in case it's them,

& when his back is hunched over her I aim
between his shoulder blades,

in case it's him.


I distrust the men who come at night, sitting in their cars, their
         engines running.

The living room a dark theater behind me, I watch from the curtained

My mother is twenty-seven.

She opens the car door & bends into the overhead light but before his lips
         can graze her cheek the door closes

& the light goes out.

They sit inside & fill it with smoke.

It looks creamy in the winter night, like amber, or a newfound galaxy.

I know cigarettes can kill & wonder why she wants to die.

A picture book teaches me how to vanish. All the children are monkeys.

They plunge into the icy sea each morning to become strong.

My mother buys a Harley & I cling to her past blurry lawns.

We walk out of Bonnie & Clyde after Gene Hackman staggers up dead.

We listen for fire bells & drive to the scene of burning houses, to stand
         close to tragedy.

The Greeks teach me to shout into the waves so people will listen.


            She'd screw a store-bought toy head,
a water-wiggle, onto the end of the green hose,

that made it & me go softly berserk
                twisting across the summer lawn

as if air itself were valium.

she could whisper the word burn

& I'd turn to ash

                A blackberry patch grew wild off the road
to the electric transformers.

I'd fill my hat & carry them home
                 for her to make a lattice pie. Now she tells me

that she doesn't know how to bake, that
no blackberries ever grew around us,

that I never ate pie anyway.

not ash, really,

but the bright flecks rising from a burning
                 house, the family outside,


Table of Contents

I The Visible Woman
Bag of Mice3
Fragment (found inside my mother)4
The Captain Asks for a Show of Hands5
You Ask How6
The Visible Woman10
And Then, And Then11
My Mother Contemplating Her Gun13
Radio Thin Air17
Emptying Town19
II Oceanic
Cartoon Physics, part 124
Memento Mori26
No Map33
Wild with Dandelions & Roses35
Other Meaning38
The Robot Moves!40
How Do You Know You'reMissing Anything?41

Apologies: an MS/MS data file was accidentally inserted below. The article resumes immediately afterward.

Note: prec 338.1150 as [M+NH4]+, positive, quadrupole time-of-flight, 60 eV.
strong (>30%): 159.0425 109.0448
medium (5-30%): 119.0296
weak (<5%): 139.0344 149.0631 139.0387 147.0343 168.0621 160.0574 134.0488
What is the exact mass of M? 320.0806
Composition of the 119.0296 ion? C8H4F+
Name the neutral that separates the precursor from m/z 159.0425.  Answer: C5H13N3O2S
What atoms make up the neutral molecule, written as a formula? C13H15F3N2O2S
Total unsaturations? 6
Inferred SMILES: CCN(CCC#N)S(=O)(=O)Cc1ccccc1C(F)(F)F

III Devil Theory
Seven Fragments (found inside my father)45
Glass Slipper47
Father Outside48
Two More Fragments53
Man dancing with a paper cup56
Stylite (fragment #10)58
Elsewhere, Mon Amour59
IV Ether
Cartoon Physics, part 263
The cellar a machine whirring through the night65
Her Smoke (her trick)66
Five Hundred Years69
Soft Radio71
You moved me through each room77
Twenty-Pound Stone80
Some Ether81
God Forgotten82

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Some Ether 4.8 out of 5 based on 0 ratings. 4 reviews.
Anonymous More than 1 year ago
Anonymous More than 1 year ago
Guest More than 1 year ago
I had picked up this book about 3 years ago, and didn't buy it, and then spent the next 3 years looking for it. The poems in this book are so tragically touching, you can't read more than a few at a time, because it's like getting hit in the head and heart with a sledgehammer. You can feel Flynn's pain and see his pain through his writing. It's a truly amazing book.
Guest More than 1 year ago
I picked this book up out of a 'damaged' bin and was suprised by the profoundness and militant subtlety it held. Nick Flynn captures the relationships between objects and emotions, between young and old, and between human beings immaculately and smoothly, with a raw, brutal sense of reality. His tone is desperately cool on the surface and violent and explosive underneath, his words do not blatantly point out, but rather quietly hint at and echo truth from his perspective. Brilliance.